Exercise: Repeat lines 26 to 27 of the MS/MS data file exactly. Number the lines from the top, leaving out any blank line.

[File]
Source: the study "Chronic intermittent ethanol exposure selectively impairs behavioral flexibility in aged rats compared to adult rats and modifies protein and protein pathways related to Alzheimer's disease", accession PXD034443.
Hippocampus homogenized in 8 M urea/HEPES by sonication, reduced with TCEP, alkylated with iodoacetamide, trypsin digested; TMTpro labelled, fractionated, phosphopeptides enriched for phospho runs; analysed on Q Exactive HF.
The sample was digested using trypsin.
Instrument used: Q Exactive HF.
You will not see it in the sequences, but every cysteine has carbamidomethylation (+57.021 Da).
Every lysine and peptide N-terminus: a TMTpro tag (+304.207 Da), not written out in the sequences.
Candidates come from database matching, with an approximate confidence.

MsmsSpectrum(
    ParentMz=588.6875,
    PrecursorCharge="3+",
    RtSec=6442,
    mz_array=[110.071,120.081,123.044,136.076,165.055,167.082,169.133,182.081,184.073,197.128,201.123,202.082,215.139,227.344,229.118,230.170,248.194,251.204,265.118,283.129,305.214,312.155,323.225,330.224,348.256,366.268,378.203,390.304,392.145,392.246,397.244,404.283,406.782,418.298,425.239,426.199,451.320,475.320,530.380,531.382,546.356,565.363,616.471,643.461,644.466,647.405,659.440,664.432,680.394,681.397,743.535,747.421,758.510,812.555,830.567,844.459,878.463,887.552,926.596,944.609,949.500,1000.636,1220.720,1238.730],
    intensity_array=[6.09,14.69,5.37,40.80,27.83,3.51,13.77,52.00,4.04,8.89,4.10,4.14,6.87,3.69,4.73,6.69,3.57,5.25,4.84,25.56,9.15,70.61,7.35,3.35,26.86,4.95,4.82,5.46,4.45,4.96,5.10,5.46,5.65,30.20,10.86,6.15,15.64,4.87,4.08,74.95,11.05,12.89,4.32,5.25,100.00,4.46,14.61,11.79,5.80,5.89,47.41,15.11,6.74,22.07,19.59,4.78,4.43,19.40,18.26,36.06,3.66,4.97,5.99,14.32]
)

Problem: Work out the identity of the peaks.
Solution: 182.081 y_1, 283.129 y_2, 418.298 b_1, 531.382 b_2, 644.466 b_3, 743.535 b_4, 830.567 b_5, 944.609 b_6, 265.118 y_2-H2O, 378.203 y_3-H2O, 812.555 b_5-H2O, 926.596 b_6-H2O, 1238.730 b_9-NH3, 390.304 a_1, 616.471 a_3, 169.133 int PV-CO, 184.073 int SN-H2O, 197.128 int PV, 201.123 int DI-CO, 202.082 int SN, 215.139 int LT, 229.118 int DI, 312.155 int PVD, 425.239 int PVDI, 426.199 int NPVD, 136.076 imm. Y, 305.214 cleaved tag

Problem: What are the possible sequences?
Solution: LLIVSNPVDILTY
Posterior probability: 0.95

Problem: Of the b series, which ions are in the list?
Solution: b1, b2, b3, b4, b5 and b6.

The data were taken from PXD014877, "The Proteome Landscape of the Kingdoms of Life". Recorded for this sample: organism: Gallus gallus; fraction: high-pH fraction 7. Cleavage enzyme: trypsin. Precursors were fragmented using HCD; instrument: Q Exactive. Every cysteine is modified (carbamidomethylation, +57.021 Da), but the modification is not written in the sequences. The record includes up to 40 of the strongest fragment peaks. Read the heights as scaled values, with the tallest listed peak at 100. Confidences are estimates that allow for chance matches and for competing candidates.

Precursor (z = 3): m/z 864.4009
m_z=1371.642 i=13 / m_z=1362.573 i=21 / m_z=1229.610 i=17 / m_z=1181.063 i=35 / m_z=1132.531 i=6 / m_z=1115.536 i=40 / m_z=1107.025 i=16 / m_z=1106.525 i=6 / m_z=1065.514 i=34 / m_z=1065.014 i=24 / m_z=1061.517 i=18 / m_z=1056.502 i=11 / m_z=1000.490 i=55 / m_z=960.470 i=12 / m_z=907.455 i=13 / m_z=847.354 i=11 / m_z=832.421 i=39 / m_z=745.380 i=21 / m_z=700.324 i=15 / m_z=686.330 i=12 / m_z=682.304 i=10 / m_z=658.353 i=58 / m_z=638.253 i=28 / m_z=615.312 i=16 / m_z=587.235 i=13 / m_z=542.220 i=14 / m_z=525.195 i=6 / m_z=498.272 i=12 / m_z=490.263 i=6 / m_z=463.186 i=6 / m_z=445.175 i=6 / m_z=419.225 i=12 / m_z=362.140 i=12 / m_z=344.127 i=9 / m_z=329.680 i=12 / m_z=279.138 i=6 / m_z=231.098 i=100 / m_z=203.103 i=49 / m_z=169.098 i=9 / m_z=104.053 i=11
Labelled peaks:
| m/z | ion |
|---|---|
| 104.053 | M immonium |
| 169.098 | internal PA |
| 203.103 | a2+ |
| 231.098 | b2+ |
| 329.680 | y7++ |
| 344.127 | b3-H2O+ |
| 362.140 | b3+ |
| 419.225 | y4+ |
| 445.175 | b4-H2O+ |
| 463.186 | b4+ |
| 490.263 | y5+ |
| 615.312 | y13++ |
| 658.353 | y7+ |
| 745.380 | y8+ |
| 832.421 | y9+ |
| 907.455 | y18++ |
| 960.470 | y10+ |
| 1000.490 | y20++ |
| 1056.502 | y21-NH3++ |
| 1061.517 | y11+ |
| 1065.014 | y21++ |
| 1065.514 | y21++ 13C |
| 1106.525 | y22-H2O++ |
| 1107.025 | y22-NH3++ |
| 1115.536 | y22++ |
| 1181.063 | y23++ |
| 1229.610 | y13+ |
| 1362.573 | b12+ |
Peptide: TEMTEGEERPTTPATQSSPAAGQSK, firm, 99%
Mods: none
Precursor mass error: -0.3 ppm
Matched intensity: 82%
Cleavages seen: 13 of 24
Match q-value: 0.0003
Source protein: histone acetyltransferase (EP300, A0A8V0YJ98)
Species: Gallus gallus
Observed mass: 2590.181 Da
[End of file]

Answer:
| m/z | ion |
|---|---|